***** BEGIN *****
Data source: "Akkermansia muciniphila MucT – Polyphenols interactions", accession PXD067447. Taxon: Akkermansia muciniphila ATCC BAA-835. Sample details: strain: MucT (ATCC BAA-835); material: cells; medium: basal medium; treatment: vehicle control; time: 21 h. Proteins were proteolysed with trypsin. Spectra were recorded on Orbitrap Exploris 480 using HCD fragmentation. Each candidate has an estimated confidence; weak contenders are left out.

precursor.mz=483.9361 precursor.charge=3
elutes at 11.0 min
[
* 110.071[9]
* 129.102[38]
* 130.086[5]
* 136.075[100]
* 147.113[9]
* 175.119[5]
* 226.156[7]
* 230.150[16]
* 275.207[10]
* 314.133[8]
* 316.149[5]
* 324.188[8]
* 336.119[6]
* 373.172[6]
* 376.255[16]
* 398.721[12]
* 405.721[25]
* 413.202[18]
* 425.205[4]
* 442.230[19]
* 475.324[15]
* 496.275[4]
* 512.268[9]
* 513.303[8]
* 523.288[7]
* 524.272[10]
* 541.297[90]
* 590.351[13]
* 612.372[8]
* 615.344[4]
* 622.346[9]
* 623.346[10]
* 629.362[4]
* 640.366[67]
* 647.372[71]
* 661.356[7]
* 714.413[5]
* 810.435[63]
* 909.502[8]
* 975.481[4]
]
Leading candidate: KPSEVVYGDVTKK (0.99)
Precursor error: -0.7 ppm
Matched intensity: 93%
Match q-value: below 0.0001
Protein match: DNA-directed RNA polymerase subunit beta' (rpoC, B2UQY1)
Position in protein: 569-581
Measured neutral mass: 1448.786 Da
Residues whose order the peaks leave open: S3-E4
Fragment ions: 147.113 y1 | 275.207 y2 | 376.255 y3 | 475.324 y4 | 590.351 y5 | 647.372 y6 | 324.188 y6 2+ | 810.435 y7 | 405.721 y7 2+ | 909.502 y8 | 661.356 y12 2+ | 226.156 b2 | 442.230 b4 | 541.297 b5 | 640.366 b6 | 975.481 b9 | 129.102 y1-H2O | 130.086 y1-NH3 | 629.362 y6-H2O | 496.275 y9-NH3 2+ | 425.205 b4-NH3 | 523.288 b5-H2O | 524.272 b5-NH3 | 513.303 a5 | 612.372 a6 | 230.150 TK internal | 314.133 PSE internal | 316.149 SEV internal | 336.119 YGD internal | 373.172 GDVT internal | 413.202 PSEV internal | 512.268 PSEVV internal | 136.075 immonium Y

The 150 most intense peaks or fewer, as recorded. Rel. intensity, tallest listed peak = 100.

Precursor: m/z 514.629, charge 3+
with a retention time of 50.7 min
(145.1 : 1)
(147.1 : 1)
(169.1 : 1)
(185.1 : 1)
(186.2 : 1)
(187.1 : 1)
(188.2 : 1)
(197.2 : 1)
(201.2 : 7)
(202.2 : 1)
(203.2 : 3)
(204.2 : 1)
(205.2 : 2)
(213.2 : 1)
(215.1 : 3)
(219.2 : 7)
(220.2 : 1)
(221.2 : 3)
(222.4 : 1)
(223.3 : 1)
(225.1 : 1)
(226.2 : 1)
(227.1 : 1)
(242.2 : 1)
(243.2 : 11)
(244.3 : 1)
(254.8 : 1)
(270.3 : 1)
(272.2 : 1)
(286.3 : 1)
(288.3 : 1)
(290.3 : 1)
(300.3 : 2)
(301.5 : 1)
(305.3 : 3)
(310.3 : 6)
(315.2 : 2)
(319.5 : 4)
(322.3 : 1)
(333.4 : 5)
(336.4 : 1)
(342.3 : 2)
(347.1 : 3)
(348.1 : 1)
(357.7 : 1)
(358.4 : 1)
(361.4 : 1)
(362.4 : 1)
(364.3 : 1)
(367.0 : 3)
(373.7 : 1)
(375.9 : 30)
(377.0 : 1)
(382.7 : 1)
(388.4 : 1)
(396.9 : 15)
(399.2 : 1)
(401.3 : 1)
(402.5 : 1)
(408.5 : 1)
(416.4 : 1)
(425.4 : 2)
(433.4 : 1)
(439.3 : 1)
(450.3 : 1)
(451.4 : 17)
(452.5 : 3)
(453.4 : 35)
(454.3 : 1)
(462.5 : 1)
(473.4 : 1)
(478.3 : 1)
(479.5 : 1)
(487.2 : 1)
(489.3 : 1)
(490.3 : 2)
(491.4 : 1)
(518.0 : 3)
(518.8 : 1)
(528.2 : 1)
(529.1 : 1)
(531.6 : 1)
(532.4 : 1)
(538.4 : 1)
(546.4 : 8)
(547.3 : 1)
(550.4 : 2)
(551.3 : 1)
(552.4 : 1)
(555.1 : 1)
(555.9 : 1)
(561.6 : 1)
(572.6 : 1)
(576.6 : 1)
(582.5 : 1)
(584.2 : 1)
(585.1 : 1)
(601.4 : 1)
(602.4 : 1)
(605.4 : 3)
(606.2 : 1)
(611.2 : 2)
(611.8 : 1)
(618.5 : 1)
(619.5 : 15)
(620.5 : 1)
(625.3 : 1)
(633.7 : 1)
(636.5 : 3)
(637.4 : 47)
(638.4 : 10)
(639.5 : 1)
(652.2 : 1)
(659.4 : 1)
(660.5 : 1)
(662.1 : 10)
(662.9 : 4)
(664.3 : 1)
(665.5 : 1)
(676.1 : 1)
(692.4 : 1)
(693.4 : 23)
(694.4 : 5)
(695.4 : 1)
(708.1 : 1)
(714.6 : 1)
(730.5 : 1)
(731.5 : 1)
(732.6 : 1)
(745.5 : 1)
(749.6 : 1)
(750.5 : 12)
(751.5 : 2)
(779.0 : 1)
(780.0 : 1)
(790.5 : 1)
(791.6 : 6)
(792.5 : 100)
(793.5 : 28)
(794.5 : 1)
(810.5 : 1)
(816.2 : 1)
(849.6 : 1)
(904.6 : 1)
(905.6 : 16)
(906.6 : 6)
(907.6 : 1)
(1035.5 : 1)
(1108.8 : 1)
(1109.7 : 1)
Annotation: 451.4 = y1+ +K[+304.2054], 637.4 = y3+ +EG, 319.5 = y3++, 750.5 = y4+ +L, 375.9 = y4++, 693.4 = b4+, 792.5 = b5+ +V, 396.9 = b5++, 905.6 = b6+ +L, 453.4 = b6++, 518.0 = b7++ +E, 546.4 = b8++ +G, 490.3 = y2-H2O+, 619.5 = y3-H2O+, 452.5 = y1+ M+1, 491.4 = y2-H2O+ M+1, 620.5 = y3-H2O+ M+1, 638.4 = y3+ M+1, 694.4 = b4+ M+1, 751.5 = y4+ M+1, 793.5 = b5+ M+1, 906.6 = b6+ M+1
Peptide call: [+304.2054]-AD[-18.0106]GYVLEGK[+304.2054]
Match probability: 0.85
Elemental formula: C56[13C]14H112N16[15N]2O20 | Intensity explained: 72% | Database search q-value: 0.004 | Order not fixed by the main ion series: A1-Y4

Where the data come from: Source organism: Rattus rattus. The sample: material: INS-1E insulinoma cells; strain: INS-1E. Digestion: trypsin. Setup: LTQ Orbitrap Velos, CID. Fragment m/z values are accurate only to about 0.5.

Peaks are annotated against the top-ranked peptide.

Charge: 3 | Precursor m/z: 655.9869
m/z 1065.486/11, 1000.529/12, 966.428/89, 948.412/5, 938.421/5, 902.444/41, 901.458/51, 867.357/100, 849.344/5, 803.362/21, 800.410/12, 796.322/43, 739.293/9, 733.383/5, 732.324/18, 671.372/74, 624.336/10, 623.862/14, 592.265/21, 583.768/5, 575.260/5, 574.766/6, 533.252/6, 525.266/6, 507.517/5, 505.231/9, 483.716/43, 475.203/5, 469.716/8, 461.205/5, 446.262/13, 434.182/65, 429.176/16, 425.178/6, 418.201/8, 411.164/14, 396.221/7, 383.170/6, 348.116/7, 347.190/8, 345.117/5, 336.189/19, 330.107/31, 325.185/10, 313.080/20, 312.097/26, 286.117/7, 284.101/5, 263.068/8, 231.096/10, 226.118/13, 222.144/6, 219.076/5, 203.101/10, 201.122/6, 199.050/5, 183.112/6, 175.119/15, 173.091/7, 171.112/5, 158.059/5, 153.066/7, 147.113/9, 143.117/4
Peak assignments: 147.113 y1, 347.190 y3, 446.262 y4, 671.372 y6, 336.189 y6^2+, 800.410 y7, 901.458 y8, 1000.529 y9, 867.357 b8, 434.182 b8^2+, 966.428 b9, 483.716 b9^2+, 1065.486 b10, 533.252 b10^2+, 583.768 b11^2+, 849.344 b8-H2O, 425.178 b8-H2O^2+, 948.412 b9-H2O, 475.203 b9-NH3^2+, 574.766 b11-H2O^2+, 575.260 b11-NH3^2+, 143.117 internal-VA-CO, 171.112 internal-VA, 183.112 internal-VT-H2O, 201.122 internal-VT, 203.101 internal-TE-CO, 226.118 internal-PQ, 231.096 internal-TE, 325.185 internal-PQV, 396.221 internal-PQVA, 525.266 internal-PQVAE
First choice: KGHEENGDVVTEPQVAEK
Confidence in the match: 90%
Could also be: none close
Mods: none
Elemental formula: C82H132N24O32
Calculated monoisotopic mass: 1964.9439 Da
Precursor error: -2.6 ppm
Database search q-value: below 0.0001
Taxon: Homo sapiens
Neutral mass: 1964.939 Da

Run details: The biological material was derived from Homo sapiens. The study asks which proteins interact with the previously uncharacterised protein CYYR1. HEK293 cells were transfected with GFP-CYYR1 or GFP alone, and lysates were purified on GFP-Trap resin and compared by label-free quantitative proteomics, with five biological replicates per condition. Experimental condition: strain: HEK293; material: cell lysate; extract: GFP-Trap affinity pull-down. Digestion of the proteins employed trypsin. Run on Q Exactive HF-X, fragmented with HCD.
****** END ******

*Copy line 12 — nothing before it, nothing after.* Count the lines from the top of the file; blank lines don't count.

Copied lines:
* 230.150[16]